Office of Labor-Management Standards (OLMS)
U.S. Department of Labor
Office of Labor-Management Standards
Federal Office Building
1000 Liberty Avenue, Suite 1411
Pittsburgh, PA 15222
(412) 395-6925 Fax: (412) 395-5409
August 27, 2014
Mr. Shaun Foyle, Treasurer
Stage & Picture Operators, AFL-CIO
Post Office Box 352
Pittsburgh, PA 15230
Case Number: 140-6002446
LM Number: 044939
Dear Mr. Foyle:
This office has recently completed an audit of Stage & Picture Operators, AFL-CIO, Local 3 under the Compliance Audit Program (CAP) to determine your organization’s compliance with the provisions of the Labor-Management Reporting and Disclosure Act of 1959 (LMRDA). As discussed during the exit interview with you on August 27, 2014, the following problems were disclosed during the CAP. The matters listed below are not an exhaustive list of all possible problem areas since the audit conducted was limited in scope.
Title II of the LMRDA establishes certain reporting and recordkeeping requirements. Section 206 requires, among other things, that labor organizations maintain adequate records for at least five years by which each receipt and disbursement of funds, as well as all account balances, can be verified, explained, and clarified. As a general rule, labor organizations must maintain all records used or received in the course of union business.
For disbursements, this includes not only original bills, invoices, receipts, vouchers, and applicable resolutions, but also documentation showing the nature of the union business requiring the disbursement, the goods or services received, and the identity of the recipient(s) of the goods or services. In most instances, this documentation requirement can be satisfied with a sufficiently descriptive expense receipt or invoice. If an expense receipt is not sufficiently descriptive, a union officer or employee should write a note on it providing the additional information. For money it receives, the labor organization must keep at least one record showing the date, amount, purpose, and source of that money. The labor organization must also retain bank records for all accounts.
The audit of Local 3’s 2013 records revealed the following recordkeeping violation:
Local 3 did not require officers to submit itemized receipts for meal expenses totaling at least $179.58. The union must maintain itemized receipts provided by restaurants to officers and employees. These itemized receipts are necessary to determine if such disbursements are for union business purposes and to sufficiently fulfill the recordkeeping requirement of LMRDA Section 206.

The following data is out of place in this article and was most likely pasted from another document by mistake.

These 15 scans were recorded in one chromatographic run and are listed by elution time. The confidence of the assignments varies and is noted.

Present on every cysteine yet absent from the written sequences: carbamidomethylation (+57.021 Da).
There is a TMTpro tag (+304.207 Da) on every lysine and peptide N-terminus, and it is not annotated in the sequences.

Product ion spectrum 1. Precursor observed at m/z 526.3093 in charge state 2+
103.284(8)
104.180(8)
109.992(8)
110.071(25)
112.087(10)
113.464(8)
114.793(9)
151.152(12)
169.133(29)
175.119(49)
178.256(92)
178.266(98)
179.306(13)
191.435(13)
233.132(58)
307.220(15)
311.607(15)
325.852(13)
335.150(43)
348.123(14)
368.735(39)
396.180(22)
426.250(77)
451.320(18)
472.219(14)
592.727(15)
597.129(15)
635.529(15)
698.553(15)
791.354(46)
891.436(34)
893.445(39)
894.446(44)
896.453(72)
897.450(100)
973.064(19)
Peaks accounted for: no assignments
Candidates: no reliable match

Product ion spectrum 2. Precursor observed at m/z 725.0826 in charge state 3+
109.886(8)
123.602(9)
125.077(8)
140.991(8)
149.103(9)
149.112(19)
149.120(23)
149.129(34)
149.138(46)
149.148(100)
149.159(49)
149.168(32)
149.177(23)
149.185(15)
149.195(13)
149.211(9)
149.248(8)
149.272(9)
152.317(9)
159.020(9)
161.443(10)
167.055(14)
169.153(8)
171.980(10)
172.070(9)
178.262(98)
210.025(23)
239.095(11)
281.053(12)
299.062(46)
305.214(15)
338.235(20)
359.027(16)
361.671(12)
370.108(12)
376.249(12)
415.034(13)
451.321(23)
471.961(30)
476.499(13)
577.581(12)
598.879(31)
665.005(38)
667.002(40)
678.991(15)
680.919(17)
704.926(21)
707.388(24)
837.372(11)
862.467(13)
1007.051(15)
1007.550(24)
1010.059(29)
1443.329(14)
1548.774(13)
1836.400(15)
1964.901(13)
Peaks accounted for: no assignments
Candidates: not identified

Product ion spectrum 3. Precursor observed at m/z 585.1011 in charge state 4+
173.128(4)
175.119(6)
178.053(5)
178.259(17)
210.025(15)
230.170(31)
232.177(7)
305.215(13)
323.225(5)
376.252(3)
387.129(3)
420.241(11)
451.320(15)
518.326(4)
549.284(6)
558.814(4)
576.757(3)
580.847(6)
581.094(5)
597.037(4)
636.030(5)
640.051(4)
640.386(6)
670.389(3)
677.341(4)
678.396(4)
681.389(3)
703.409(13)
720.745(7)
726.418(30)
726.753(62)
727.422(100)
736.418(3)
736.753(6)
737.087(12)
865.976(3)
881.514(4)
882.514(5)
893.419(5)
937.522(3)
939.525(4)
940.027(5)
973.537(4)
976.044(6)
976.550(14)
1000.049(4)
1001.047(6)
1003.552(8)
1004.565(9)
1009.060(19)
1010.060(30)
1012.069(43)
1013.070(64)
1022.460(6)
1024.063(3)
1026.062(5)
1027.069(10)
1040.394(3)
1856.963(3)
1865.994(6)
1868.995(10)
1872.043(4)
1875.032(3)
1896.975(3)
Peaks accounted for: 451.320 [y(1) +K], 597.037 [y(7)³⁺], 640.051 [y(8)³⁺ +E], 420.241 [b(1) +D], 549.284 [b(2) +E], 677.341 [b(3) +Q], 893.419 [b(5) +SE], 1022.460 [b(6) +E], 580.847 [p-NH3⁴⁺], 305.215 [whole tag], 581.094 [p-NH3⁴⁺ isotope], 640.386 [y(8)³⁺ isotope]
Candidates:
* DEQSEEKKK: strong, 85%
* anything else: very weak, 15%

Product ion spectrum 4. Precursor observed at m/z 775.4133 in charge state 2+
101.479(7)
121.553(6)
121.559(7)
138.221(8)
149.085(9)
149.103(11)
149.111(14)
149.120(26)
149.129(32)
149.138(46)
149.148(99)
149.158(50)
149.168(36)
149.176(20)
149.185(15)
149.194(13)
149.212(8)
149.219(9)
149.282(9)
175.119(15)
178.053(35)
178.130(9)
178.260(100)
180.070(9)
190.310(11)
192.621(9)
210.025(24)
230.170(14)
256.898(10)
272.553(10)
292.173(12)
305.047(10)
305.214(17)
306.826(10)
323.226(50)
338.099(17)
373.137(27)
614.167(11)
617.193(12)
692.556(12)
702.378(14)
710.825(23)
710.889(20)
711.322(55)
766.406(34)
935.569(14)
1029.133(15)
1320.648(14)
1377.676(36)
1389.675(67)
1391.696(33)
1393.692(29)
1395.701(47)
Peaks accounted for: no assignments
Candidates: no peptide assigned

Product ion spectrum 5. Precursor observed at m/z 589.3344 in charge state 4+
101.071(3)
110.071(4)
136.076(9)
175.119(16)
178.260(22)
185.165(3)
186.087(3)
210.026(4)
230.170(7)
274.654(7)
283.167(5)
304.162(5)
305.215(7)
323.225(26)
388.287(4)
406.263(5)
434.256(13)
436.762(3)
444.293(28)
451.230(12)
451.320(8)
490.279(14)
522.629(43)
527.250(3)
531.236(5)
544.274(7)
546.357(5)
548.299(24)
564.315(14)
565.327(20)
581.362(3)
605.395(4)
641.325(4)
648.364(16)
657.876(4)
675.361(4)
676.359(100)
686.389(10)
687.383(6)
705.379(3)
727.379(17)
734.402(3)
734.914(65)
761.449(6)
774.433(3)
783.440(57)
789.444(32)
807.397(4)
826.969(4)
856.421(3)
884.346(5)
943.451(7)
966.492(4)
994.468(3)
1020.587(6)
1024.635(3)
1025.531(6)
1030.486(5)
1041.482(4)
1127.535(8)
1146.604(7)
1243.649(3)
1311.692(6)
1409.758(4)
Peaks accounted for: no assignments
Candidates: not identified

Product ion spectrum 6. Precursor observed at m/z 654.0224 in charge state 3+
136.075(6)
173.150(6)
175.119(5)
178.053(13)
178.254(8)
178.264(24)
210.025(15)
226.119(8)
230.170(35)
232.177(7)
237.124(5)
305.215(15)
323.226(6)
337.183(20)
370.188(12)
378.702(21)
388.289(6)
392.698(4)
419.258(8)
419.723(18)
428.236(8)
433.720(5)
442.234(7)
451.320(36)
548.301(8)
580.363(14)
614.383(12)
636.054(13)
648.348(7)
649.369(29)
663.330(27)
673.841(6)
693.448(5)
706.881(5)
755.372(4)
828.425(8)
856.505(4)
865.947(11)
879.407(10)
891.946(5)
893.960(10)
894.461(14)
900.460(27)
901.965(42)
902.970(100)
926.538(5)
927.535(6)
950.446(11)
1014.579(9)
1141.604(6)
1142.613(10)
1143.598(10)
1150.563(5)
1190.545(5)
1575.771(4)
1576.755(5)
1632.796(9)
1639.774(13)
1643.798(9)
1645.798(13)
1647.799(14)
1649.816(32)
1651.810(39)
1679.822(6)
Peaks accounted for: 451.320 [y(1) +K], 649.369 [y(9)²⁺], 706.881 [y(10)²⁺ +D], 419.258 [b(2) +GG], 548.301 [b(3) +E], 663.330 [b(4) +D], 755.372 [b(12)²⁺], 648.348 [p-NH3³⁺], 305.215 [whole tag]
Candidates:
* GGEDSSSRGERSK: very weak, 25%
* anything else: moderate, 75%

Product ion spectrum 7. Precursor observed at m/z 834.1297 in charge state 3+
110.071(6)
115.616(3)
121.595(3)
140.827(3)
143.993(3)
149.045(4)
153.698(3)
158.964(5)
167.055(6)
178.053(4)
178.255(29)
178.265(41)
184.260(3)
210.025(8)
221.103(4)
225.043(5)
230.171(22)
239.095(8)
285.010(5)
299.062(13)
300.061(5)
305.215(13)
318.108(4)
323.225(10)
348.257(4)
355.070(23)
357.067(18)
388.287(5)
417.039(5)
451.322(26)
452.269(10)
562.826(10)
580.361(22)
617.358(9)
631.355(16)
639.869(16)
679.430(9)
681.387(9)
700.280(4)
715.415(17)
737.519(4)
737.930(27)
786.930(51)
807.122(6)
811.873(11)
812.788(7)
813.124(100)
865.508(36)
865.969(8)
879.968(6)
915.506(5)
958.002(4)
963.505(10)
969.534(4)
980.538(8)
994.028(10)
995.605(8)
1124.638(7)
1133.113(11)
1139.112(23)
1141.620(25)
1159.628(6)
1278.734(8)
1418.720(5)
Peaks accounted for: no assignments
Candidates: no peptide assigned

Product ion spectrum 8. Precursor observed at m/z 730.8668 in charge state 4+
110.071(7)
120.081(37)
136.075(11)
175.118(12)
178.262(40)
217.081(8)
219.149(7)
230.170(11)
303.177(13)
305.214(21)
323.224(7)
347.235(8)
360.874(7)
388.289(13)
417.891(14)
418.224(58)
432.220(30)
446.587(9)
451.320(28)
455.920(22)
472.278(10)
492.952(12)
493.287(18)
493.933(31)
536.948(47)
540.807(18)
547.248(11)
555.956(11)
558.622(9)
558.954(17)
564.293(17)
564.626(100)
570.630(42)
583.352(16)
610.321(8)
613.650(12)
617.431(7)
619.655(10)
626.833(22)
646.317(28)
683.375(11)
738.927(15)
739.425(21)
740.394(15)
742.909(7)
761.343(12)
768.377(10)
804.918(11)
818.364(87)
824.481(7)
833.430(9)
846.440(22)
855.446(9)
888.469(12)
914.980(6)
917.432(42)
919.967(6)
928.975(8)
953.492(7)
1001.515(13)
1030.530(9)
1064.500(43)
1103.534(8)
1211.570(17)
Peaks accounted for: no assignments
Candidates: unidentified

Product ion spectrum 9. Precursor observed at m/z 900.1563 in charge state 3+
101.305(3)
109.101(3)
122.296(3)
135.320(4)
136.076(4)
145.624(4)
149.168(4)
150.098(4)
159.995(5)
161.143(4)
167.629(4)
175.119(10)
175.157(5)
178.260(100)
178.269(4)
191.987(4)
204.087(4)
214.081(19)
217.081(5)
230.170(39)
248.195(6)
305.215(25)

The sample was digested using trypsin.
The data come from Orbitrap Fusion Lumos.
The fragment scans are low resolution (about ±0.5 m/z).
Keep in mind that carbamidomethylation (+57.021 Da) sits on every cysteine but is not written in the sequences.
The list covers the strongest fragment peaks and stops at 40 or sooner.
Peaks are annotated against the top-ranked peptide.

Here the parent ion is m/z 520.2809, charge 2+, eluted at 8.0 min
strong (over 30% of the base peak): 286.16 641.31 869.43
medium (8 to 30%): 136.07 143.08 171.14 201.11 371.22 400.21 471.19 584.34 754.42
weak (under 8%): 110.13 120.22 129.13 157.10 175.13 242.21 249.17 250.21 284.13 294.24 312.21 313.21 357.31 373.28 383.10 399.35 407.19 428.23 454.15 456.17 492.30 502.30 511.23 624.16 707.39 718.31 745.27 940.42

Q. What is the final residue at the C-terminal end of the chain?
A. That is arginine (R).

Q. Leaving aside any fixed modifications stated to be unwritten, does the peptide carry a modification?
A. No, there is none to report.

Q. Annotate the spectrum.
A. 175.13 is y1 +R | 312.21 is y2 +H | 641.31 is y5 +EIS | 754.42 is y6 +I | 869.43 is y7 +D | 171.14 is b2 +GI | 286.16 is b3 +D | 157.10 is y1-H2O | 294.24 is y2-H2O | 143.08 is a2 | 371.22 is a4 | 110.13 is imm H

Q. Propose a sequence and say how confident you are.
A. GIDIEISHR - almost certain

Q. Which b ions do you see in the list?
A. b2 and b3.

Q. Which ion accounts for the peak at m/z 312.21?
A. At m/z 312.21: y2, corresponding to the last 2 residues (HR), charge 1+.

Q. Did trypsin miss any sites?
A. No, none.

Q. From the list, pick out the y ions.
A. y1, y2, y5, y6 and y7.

The audit did find that Local 3 records of meal expenses did include written explanations of union business conducted or the names and titles of the persons incurring the restaurant charges. Local 3 records of meal expenses included written explanations of the union business conducted and the full names and titles of all persons who incurred the restaurant charges. Also, the records retained identified the names of the restaurants where the officers or employees incurred meal expenses.
As noted above, labor organizations must retain original receipts, bills, and vouchers for all disbursements. The president and treasurer (or corresponding principal officers) of your union, who are required to sign your union’s LM report, are responsible for properly maintaining union records.
Based on your assurance that Local 3 will retain adequate documentation in the future, OLMS will take no further enforcement action at this time regarding the above violation.
The audit disclosed a violation of LMRDA Section 201(a), which requires that a union submit a copy of its constitution and bylaws with its LM report when the bylaws are established or when the union makes changes to its constitution or bylaws. Local 3 was deficient in the following area:
Local 3 established bylaws for the IATSE Local 3 payroll account subsidiary organization but it does not appear the bylaws were ever filed with the Department of Labor. Local 3 provided a copy of their bylaws during the compliance audit.
Use of Signature Stamp
During the audit, you advised that as union treasurer you use a signature stamp to sign the checks both for yourself and the president. You indicated that no one but yourself reviews the checks before they are issued. You also reported that both you and President Olinger are signatories on the union’s accounts. Having two signatures is an effective internal control of union funds. Its purpose is to attest to the authenticity of a completed document already signed. However, the use of a signature stamp for the second signer does not attest to the authenticity of the completed check, and negates the purpose of the two signature requirement. OLMS recommends that Local 3 review these procedures to improve internal control of union funds.
I want to extend my personal appreciation to Stage & Picture Operators, AFL-CIO, Local 3 for the cooperation and courtesy extended during this compliance audit. I strongly recommend that you make sure this letter and the compliance assistance materials provided to you are passed on to future officers. If we can provide any additional assistance, please do not hesitate to call.
cc: Mr. Robert Olinger, President